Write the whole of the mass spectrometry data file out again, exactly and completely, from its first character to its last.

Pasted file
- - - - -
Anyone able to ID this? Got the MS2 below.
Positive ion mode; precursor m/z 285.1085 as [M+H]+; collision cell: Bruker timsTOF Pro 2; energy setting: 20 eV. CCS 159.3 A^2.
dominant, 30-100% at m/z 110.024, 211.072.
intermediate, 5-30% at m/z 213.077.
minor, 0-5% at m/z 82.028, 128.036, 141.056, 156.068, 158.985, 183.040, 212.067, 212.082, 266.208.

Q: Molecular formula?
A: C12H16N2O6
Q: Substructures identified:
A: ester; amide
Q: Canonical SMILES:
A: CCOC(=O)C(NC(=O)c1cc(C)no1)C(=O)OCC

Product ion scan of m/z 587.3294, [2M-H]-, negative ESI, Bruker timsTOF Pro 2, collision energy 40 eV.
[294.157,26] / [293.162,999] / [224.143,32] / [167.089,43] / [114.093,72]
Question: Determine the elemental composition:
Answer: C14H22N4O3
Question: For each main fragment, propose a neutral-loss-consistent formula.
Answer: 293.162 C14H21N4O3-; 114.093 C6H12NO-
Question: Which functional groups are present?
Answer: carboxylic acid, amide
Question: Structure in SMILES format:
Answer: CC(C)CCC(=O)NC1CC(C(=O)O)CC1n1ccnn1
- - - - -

Anyone able to ID this? Got the MS2 below.
Positive ion mode; precursor m/z 285.1085 as [M+H]+; collision cell: Bruker timsTOF Pro 2; energy setting: 20 eV. CCS 159.3 A^2.
dominant, 30-100% at m/z 110.024, 211.072.
intermediate, 5-30% at m/z 213.077.
minor, 0-5% at m/z 82.028, 128.036, 141.056, 156.068, 158.985, 183.040, 212.067, 212.082, 266.208.

Q: Molecular formula?
A: C12H16N2O6
Q: Substructures identified:
A: ester; amide
Q: Canonical SMILES:
A: CCOC(=O)C(NC(=O)c1cc(C)no1)C(=O)OCC

Product ion scan of m/z 587.3294, [2M-H]-, negative ESI, Bruker timsTOF Pro 2, collision energy 40 eV.
[294.157,26] / [293.162,999] / [224.143,32] / [167.089,43] / [114.093,72]
Question: Determine the elemental composition:
Answer: C14H22N4O3
Question: For each main fragment, propose a neutral-loss-consistent formula.
Answer: 293.162 C14H21N4O3-; 114.093 C6H12NO-
Question: Which functional groups are present?
Answer: carboxylic acid, amide
Question: Structure in SMILES format:
Answer: CC(C)CCC(=O)NC1CC(C(=O)O)CC1n1ccnn1